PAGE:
By Thea Steinmetz
Approaching this Westlake home, even on a raw March day, it right away becomes clear that true gardeners live here. The planting beds at the home of Dr. John and Lee Ann Eyre are giving testimony that spring cannot be held at bay forever.
The first impression suggests that deer have already moved through and feasted on the first succulent tulip leaves. There are all manner of spring blooming bulbs peeking through the earth, ready to burst into bloom.
My belief was that Lee Ann was the gardener, and John and the children enjoyed the fruits of her passion for gardening. Multiple family albums quickly gave testimony that for John, the tradition to garden goes back to his grandfather in Tallmadge, Ohio. John, at a young age, was indoctrinated in what it means to honor the land. Although farming was not the grandfather’s main occupation, he took great pride in growing a variety of vegetables, huge sunflowers and monster pumpkins. To find their weight, individual ones were hung in flower sacks and suspended from spring weights to get an accurate pound count.
When the Eyres moved to their home in Westlake in 1996, they started a garden before they even furnished their house. It has been an ongoing project ever since.
This spring, it will be a first for the various garden beds to be planted. Lee Ann wants to try her hand at starting plants from seed. When their daughter, Meredith, came home for spring break, Lee Ann got her involved in her new – as she calls it – experiment. Meredith attends the College of Wooster and has always embraced Mother Nature with various projects. It has been a few years since she proudly wheeled a 98-pound pumpkin to Bassett school for “show and tell.”
The two of them jumped in full throttle on this mother-and-daughter project. The kitchen and dining room have been converted into peat pot central. A good-size plastic container bears the label, “sew seeds late March or early April.” Multiple trays are filled with peat pots and seed planting mix that await the selection of various plants to be started. For a first attempt, Lee Ann filled the small pots with dry soil, but felt it was not the right way to go about it. So she transferred the soil to a large bucket, added water and started mixing it until the planting mix became moist. Now she was ready to add a range of seeds. She made labels for each pot so the emerging plants can be properly identified.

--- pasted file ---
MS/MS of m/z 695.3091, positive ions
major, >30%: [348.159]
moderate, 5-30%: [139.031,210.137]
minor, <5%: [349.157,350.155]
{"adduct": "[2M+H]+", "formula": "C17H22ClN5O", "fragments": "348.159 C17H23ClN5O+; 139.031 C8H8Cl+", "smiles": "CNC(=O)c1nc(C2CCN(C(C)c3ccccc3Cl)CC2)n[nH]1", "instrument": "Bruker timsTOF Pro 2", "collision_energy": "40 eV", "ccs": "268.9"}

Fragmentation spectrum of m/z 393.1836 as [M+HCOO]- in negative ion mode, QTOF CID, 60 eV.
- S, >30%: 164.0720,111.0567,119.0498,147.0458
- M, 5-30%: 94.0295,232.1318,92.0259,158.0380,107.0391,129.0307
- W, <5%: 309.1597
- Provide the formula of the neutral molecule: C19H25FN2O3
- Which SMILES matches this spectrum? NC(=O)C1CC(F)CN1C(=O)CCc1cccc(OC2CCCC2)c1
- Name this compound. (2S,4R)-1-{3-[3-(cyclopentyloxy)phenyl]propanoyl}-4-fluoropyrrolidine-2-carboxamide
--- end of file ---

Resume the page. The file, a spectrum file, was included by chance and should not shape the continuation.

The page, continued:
The variety of seeds would suggest that she had fun buying them. The familiar ones are lettuce, beans, dill, arugula, basil, cilantro, sunflowers and zinnias, and are all awaiting their start. There were a few, lesser-known ones that she wanted to try. One of them is pumpkin on a stick, and from the picture on the seed packet, it looks like nothing we have seen before. There, also, was a package of lemon grass, and Lee Ann was not sure what this one would be used for. It is one of the lemon-flavored herbs and is used in Asian cooking. Also, when paired with other herbs it makes a fine tea.
The family’s plants in past years always came from John’s mother. Every spring her home-grown plants appeared at their doorstep. As a result, the family never bought a single tomato, bean or pepper plant. “It very much has been a family affair,” says Lee Ann, “and now I want to see if I can grow my own seeds.” As a secondary thought, she added that she was not yet sure of what she and Meredith were doing. She is very much aware that one learns the most by doing it. As a schoolteacher, she believes in that sentiment.
Always having been more aware of growing flowers, she is changing directions. She has completely immersed herself in the CSA (Community Sustained Agriculture) program at Dean’s Greenhouse. It is hard work, and she thrives on it. Seeing the produce do so well last year has strengthened her desire to work in this field for the next several months.
John now is not quite as involved in the day-to-day gardening, as his demanding medical practice makes a greater claim on him. His past handiwork can be seen all over the garden. On a family outing he spotted a grape arbor he liked, and so he built one. It is on the end of their deck, and the grapes now provide welcome shade in the otherwise mostly sunny backyard.
The various beds get moved around, and the produce is not left in the same place forever. There is a berry patch with a generous number of strawberries and raspberries. The family also feasts from their own cherry tree. It will be a fun trip to go back this summer and see how the garden has evolved. In March one can only guess and imagine how it all will mature.
A few years back, John decided he wanted a railroad garden, so he laid out a track to accomplish that. He built a series of charming houses and Lee Ann gave them personality with her painting of them.
Unfortunately, this idyllic experience came to an abrupt halt when the family added a dog. He was not friendly toward train set up.
The two boys, Pete and Jack, both attending Westlake High School, do not share their sister’s passion for growing things. In this family of five, only three are on the same page.